I believe dispensationalists have a problem with their argument for a literal millennium on the basis of Rev 20. In fact, I believe they have a great number of problems. On March 21, 2014 I posted a brief article titled “Rev 20 as Dispensationalism’s Achilles Heel.” I wrote this to highlight a few problems resulting from their depending on Rev 20 for their millennialism.
One reader interacted with that article with a lengthy reply. I could not justify spending a great deal of space in a mere “comment,” so I set aside a full article in response. This one! In order to make it easier for you to follow the interaction, I will paste his comments below, then I will interact with them. I recommend your re-reading my original March 21st article to provide better context.
As I reply, please keep in mind the specific point of that my original blog article, which appears to be overlooked by this series of objections. In that article I was responding to the following line of thought: “Dispensationalists are prone to boast that Revelation 20 presents their system in clear and certain terms. They often declare throne question that they can go to one text of Scripture and find their system.” In fact, in a three-views conference at which I spoke in Toledo, Ohio, in March 2008, Thomas Ice made this express point over against my postmillennialism and Dr. Richard Gaffin’s amillennialism.
Also bear in mind that this was a brief article quickly touching on a series of matters. It does not flesh them out. It is a suggestive presentation, not a conclusive one.
Having noted these things, let me make the following replies to his observations.
Regarding my first point the objector writes: “Your first point doesn’t really seem like a serious problem since that passage has no textual issues.”
But it is not a textual critical matter, as his phrasing suggests. Rather; it is a theological one. Nor is it a stand-alone matter; it is part of a cumulative presentation whose full weight builds. I am pointing out that nowhere else in Scripture is the Messianic kingdom limited to a 1000 year period. In fact, in many places in Scripture his kingdom is spoken of as “forever” (e.g., Psa 89:29, 36; Luke 1:33, 55; Heb 1:8).
Here my objector writes: “along with the first, in a chronologically-laden passage which reads simply and clearly, I don’t see how that would be a problem. If an average person reads Revelation 20, they will come away with a straightforward chronological reading. It is only by trying to complicate things that the issue gets more complicated. Yes there are seven-headed beasts and such in the book, but those difficulties are not present in every passage in Revelation (as I’m sure you agree). The difficulties of other passages do not necessitate the difficulty of Revelation 20.”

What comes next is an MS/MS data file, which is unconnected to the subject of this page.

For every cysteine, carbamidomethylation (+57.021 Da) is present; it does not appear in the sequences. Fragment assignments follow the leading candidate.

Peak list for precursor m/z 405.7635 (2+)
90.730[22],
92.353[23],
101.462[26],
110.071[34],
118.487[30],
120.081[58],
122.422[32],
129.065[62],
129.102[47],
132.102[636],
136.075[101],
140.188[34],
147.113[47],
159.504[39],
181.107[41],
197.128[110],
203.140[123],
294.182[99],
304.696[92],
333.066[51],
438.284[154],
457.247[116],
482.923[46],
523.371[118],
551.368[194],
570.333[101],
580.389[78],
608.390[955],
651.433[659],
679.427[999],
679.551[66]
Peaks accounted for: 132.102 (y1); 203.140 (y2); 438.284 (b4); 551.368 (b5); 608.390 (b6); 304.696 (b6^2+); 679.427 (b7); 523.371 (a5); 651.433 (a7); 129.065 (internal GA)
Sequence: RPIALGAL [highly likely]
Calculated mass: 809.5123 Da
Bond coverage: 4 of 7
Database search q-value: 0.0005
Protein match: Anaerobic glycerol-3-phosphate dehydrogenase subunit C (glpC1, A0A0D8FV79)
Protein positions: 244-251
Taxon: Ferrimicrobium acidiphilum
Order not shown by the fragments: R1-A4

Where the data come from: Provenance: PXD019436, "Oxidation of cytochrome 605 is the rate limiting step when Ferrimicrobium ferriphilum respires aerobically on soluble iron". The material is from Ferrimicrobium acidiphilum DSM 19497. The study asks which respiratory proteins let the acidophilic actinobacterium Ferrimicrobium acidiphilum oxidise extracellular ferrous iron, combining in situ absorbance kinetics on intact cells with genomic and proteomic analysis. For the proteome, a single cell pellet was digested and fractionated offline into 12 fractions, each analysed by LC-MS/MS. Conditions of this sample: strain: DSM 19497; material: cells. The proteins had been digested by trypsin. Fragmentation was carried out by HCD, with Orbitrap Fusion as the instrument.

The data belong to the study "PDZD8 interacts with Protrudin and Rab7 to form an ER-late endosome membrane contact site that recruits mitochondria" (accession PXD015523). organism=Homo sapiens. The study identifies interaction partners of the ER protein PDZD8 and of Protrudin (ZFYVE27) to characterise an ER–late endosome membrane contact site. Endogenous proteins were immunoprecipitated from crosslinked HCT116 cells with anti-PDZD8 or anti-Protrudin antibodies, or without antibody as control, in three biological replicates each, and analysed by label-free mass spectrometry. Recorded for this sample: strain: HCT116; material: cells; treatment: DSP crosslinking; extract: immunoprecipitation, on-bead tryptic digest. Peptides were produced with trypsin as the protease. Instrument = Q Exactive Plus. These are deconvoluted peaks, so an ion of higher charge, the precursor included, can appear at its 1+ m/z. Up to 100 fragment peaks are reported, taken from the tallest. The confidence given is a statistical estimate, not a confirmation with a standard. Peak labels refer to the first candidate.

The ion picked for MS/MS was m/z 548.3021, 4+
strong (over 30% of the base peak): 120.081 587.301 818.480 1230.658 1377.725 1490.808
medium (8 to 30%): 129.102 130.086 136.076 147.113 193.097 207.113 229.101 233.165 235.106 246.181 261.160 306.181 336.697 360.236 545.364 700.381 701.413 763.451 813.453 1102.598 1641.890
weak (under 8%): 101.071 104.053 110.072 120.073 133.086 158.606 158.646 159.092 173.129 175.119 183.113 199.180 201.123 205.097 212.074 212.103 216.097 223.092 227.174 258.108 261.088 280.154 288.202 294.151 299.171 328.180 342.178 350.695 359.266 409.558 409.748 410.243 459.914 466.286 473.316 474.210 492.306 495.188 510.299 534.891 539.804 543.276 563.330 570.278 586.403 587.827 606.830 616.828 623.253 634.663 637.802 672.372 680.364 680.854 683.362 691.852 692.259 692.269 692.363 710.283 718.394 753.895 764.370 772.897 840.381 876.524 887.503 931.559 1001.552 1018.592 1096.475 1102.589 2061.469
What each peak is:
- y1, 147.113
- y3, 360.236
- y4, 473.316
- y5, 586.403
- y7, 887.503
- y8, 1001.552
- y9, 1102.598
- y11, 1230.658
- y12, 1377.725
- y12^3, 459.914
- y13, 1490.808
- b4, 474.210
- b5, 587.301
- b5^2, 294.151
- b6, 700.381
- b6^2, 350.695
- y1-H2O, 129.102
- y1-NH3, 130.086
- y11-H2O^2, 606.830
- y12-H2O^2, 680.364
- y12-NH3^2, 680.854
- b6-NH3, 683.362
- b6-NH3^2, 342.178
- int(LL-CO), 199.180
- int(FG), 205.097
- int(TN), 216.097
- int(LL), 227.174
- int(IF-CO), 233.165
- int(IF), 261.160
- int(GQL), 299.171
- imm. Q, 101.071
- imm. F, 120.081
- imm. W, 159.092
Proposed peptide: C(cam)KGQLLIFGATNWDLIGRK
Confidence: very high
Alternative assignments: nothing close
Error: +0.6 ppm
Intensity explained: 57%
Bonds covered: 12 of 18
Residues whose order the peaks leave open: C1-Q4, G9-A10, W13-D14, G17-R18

This objection is seriously flawed. It assumes the average person can read Rev in a straightforward manner and have no problems understanding it. This is precisely the problem with naive approach of dispensationalism. The very history of Rev shows the enormous debate over its meaning. It is naive to think someone can just sit down and read Rev and understand with not problems. This is because of its highly symbolic nature.
I was pointing out in the original article that not only does no other Scripture speak of a 1000 year kingdom, but the only book in which the 1000 years appears is the most symbolic and difficult book in all of Scripture. We can see this problem from three considerations.
(1) John even opens in Rev 1:1 with a statement that Revelation was “sent and signified [literally].” The word translated “signified” suggests symbolism will characterize John’s presentation. And this is quite obvious once the reader gets into Rev.